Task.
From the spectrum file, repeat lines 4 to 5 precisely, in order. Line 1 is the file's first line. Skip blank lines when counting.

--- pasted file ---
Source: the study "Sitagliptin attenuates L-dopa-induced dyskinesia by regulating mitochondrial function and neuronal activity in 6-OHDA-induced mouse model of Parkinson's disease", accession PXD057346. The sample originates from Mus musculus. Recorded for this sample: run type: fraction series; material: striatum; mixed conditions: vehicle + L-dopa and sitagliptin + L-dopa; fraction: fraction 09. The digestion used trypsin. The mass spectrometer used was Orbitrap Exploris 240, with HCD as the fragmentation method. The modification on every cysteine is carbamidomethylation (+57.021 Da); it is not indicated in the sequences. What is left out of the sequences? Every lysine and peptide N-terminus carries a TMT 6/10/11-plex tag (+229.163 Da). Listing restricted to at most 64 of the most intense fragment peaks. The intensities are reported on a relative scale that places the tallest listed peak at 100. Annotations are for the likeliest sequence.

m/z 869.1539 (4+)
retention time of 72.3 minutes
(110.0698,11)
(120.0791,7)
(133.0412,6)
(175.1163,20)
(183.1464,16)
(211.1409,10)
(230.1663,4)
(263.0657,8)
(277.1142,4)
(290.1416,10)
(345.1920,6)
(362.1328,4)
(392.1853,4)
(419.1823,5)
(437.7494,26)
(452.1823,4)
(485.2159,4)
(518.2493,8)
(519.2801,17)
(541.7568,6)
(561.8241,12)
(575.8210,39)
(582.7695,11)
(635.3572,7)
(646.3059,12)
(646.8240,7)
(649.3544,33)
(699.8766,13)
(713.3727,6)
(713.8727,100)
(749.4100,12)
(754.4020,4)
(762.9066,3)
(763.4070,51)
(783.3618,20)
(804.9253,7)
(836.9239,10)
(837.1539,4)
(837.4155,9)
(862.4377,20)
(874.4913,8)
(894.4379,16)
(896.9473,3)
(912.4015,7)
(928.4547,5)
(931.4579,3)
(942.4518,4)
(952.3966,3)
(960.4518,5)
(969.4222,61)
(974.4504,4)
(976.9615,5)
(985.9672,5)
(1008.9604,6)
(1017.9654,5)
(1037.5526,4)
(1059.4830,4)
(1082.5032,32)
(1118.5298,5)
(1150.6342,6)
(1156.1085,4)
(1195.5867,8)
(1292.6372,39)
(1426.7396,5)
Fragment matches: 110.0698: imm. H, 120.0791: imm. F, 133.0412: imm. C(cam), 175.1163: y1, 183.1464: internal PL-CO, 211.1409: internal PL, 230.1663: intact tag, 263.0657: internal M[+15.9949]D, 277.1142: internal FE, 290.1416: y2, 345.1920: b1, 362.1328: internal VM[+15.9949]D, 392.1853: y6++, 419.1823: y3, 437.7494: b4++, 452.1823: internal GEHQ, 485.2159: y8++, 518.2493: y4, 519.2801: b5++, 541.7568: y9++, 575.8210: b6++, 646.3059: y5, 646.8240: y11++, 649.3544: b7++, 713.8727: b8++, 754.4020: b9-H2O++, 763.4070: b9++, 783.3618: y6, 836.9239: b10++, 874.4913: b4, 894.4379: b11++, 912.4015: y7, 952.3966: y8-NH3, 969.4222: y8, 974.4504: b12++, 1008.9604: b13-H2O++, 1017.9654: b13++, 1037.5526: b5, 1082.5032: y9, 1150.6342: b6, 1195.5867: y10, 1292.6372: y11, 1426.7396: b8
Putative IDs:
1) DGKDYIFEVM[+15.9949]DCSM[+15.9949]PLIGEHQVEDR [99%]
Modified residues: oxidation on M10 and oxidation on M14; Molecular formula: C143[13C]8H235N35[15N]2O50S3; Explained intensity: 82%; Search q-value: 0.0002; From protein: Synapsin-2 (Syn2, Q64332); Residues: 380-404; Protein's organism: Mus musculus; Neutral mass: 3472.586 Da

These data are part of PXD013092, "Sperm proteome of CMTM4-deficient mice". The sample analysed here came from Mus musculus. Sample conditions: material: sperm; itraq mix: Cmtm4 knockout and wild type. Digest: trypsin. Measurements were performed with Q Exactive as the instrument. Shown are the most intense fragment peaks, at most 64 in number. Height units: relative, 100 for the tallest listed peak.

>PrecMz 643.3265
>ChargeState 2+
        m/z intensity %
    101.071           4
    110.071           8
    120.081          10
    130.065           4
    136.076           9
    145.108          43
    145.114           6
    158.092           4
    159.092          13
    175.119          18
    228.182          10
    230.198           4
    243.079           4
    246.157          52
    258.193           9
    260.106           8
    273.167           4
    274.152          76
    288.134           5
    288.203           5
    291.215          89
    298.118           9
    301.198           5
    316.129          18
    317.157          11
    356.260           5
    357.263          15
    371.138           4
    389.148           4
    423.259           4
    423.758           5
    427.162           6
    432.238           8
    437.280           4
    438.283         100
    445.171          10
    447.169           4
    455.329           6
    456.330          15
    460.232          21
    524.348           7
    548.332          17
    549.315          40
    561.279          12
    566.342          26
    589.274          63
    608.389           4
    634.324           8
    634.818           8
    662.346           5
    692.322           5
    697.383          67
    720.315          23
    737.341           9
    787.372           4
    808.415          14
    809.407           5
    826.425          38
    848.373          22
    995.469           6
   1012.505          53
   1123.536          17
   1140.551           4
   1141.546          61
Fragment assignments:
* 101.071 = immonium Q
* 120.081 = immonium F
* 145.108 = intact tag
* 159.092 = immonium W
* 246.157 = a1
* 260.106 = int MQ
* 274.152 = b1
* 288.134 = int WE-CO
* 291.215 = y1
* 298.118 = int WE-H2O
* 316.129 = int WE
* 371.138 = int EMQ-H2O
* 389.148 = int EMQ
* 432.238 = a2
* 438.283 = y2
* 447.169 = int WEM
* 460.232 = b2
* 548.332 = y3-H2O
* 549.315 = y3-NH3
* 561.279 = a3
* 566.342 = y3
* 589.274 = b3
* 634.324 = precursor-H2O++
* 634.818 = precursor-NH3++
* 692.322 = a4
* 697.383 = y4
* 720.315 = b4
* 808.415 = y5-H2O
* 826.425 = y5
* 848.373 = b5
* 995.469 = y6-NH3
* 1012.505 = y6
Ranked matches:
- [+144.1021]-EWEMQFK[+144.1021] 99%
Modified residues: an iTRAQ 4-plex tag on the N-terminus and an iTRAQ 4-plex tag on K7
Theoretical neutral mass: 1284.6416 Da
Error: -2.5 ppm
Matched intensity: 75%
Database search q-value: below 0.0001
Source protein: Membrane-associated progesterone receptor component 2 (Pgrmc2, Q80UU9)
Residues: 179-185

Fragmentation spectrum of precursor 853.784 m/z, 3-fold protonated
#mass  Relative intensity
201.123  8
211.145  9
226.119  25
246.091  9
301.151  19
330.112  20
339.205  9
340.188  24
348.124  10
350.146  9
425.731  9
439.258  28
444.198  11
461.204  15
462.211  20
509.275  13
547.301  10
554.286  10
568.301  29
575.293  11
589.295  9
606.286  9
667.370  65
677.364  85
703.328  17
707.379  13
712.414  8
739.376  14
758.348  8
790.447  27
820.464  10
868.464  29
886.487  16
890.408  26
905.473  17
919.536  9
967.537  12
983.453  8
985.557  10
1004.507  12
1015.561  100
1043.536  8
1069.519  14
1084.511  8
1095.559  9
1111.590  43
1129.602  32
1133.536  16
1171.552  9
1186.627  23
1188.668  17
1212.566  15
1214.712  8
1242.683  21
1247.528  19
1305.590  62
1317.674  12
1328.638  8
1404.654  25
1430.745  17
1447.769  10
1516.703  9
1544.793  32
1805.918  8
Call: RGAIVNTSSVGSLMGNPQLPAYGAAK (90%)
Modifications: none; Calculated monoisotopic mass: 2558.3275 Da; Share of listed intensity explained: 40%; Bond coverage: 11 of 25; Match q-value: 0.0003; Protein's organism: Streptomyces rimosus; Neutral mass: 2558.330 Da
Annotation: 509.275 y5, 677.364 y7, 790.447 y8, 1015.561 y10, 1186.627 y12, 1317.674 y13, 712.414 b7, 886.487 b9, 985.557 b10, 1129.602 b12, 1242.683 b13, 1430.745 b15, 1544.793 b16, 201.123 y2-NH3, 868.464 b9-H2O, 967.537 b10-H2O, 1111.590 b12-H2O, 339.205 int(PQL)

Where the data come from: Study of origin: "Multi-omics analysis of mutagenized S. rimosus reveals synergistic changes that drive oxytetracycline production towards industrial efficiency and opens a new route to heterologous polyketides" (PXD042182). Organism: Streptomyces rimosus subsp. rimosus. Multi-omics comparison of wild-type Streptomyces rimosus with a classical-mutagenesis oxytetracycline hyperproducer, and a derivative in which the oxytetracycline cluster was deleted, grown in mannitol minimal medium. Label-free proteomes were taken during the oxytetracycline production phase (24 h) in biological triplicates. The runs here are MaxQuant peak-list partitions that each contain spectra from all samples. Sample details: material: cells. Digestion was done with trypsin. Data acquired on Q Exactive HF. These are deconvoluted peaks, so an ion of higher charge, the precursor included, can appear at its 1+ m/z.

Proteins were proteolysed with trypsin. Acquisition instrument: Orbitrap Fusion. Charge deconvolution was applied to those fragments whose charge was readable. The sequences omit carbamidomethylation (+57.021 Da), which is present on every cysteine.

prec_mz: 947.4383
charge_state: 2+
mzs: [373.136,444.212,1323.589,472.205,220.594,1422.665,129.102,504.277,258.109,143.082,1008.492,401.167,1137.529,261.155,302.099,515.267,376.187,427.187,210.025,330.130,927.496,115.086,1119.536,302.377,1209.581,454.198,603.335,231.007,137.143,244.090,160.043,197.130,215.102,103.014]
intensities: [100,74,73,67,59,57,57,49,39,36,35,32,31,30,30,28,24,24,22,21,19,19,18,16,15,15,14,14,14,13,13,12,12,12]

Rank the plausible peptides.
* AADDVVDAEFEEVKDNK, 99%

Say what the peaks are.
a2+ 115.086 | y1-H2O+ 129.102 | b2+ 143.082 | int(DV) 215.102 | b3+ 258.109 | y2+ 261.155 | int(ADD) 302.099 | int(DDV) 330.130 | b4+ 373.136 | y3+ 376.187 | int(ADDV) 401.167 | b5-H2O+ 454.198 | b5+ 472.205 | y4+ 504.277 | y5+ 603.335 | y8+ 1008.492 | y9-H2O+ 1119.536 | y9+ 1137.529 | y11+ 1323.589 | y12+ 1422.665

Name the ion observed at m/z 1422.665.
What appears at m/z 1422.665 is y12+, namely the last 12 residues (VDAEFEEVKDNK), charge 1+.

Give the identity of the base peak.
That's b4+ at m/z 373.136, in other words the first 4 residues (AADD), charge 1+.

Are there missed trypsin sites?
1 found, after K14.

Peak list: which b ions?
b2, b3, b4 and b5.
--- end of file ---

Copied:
(110.0698,11)
(120.0791,7)